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Essential Science: What coronavirus mutations mean for vaccines?

There are strong indications that the novel betacoronavirus of concern, SARS-CoV-2, has mutated. Does this present cause for alarm in terms of increased rates of infection or increased severity? What does this mean for vaccin development? These important topics are explored in this edition of Essential Science.

Viral mutations

Just as natural selection has shapes the evolution of humans (and all living things on Earth), natural selection alters viruses as well. Whilst viruses are not living (as they need a host cell in order to reproduce) they remain subject to evolutionary pressures.It also stands that RNA viruses, such as coronaviruses, are more prone to changes and mutations compared with DNA viruses.

One way of mutating is through mutations in the genes that relate to the viral surface proteins, what’s called antigenic drift. A different way that viruses mutate is through the genomes of different viruses recombining to form novel progeny.

While all viruses mutate, what is of interest here is the speed and form of the mutation. Here the speed of the mutation has enabled the virus to move relative rapidly around the globe. However, the same mutation may actually make the virus more susceptible to a vaccine.

File photo: A healthy volunteer receives an experimental universal influenza vaccine known as H1ssF_...

File photo: A healthy volunteer receives an experimental universal influenza vaccine known as H1ssF_3928 as part of a Phase 1 clinical trial at the NIH Clinical Center in Bethesda, Maryland. (Image dated June 6, 2017).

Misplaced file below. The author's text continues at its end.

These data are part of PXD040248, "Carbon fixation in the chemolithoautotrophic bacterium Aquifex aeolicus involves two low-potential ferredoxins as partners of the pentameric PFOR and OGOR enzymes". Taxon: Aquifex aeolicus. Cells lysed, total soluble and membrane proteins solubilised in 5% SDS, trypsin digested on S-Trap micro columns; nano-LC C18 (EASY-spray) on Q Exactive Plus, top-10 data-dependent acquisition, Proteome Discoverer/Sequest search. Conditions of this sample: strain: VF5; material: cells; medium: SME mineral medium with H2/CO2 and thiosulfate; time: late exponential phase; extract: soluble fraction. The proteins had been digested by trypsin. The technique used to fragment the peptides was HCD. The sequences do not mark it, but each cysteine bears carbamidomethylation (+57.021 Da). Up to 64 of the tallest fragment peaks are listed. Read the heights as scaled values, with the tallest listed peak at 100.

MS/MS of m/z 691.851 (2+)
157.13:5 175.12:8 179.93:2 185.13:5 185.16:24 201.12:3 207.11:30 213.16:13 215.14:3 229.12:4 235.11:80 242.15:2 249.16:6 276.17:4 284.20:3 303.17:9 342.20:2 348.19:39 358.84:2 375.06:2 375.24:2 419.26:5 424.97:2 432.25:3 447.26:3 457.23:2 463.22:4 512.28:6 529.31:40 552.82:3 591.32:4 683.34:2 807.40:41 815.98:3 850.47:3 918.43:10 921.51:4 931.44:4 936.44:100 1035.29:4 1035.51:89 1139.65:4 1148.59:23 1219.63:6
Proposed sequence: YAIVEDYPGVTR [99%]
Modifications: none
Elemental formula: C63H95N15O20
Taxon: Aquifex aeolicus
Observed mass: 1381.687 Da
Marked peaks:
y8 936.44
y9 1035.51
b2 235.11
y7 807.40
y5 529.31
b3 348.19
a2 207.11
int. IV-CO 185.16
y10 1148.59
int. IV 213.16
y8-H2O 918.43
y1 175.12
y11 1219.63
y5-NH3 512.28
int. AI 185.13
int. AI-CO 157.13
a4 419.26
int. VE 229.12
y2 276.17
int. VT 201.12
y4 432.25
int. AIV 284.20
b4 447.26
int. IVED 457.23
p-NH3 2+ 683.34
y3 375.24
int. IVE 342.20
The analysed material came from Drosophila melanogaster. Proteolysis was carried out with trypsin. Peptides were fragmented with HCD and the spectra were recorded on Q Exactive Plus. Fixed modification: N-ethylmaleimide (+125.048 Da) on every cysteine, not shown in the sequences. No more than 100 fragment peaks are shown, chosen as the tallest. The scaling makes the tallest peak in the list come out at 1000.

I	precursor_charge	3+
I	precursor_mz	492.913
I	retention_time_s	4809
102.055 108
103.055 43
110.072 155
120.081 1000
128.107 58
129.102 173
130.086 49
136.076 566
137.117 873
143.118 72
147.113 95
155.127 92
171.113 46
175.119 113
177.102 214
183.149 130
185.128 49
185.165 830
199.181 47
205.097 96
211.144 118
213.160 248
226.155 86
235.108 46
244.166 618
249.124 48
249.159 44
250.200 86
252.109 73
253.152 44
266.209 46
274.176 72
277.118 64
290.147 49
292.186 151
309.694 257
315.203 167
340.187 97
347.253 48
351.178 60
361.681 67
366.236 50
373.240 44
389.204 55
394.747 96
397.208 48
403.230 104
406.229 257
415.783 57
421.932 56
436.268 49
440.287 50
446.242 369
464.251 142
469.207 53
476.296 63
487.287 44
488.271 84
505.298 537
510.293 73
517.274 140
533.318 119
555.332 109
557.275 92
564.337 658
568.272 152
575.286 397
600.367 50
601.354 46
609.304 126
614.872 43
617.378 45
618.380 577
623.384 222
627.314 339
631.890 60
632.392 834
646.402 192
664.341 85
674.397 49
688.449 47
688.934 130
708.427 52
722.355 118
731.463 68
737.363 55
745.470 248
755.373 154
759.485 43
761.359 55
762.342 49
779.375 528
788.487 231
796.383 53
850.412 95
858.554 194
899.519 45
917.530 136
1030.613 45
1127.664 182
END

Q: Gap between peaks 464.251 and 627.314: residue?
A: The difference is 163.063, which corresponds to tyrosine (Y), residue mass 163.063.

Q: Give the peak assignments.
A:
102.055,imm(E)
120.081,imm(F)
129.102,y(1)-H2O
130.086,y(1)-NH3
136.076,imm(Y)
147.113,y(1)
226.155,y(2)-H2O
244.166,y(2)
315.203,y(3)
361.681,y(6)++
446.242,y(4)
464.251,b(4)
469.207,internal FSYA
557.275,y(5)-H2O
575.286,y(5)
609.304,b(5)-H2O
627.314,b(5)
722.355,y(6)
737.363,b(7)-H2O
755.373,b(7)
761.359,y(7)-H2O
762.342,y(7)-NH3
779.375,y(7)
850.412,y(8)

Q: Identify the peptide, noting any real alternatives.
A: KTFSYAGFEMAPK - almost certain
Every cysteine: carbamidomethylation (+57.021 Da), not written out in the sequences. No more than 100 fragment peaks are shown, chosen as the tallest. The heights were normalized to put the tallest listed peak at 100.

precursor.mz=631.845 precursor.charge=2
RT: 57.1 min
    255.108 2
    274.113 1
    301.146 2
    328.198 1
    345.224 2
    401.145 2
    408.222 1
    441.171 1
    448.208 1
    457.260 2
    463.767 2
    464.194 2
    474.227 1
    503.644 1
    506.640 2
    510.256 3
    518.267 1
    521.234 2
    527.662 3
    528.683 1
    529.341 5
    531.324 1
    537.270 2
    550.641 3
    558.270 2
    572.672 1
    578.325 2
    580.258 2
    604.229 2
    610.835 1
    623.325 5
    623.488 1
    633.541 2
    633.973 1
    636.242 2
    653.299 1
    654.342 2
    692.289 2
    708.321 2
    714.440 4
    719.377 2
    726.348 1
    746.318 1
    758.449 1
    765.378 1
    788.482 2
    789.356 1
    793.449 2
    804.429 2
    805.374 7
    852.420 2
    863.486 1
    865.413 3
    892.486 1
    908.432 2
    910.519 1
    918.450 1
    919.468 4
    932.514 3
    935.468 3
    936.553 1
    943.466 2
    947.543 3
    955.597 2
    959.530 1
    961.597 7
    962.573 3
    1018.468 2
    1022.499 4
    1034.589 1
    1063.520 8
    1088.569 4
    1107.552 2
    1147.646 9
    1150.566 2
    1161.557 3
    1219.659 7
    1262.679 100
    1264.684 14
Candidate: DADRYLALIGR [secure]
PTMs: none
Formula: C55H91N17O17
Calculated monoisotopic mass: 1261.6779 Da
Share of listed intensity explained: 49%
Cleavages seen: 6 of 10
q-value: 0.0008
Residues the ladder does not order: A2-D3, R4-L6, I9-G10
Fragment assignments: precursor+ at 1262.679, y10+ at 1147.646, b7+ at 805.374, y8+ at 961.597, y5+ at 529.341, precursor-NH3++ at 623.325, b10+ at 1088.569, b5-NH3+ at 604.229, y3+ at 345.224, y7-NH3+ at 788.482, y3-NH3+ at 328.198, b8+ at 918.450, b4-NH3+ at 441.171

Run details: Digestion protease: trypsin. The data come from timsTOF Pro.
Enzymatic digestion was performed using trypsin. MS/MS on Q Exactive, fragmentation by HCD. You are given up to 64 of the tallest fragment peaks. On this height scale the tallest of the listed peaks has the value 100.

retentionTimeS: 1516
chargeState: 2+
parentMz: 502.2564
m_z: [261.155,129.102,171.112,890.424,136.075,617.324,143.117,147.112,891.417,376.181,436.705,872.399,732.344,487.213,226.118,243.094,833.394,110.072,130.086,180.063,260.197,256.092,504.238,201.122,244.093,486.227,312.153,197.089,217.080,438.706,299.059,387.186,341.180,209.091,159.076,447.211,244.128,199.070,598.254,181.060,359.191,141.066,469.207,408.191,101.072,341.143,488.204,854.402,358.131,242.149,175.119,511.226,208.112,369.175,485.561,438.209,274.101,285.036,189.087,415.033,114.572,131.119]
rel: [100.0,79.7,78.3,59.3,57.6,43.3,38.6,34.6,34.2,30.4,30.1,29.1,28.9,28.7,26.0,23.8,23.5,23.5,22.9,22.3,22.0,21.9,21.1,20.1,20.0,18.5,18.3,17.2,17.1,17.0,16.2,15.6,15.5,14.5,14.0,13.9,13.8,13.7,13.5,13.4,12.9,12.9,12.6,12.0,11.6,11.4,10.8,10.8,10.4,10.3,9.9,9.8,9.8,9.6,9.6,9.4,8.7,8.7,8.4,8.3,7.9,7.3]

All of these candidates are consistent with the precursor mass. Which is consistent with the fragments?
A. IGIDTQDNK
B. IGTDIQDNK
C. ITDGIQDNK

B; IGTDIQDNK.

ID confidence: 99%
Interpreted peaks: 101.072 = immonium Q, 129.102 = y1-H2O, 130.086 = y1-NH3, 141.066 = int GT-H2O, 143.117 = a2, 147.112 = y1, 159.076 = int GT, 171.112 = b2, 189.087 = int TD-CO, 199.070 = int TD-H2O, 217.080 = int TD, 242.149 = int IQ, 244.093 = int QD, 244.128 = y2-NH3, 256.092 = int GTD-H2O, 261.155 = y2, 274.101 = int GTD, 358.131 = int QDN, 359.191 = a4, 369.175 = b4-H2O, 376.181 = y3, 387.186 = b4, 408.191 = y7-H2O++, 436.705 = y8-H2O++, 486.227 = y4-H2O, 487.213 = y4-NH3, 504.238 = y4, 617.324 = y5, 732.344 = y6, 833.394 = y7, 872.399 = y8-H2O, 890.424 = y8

National Institute of Allergy and Infectious Diseases/NIH

To date virologists have identified 14 strains of SARS-CoV-2. The findings are made widely available to the scientific community. There is one mutation of interest, which we’ll look at in a minute.

How do we know the virus has mutated?

The fact that mutations have occurred are shown through testing different samples, including library samples, focusing on the spikes that protrude from the virus (and which give the virus its ‘corona’).

The video below explains more about coronavirus mutations:

The most common strain of the virus is coded D614G. This strain emerged in Europe and became established as the most frequently isolated. Scientists working at the University of North Carolina have discovered that the D614G strain replicates faster, perhaps ten-times faster; and is more transmissible compared with the strain of the virus that originated in China.

The main point of replication is in the nasal epithelial cells. This perhaps explains why person-to-person transmission is so high.

While this strain moves through a population more quickly, it is not associated with more severe disease, as based on animal models.

What is the form of the mutation?

This strain has become the primary one because the spike protein’s ability to open cells for the virus to enter is the most effective. Specifically, it seems that the specific mutation with D614G enables a flap on the tip of one spike to pop open, which provides a faster and more effective route in to infect cells.

Fighting back

The D614G strain also appears to be more sensitive to neutralization by antibody drugs. As to why this is, if you’ll recall the point about there being one flap that opens on a spike so the virus can more easily enter human cells, this same mechanism also makes it easier for ]antibodies (which will provide the basis for vaccines) to get in an inactivate the virus.

A transmission electron micrograph of SARS-CoV-2 virus particles

A transmission electron micrograph of SARS-CoV-2 virus particles
Handout, National Institute of Allergy and Infectious Diseases/AFP/File

The rate of infectivity was shown using hamsters. A selection of animals were inoculated with a strain of the virus, and some were kept back and not infected. A day later, uninfected hamsters were placed into cages in close proximity to infected hamsters. The animals were too far apart to make physical contact, but air was allowed to circulate between the cages. The D614G strain and the original strain were tested, as separate studies.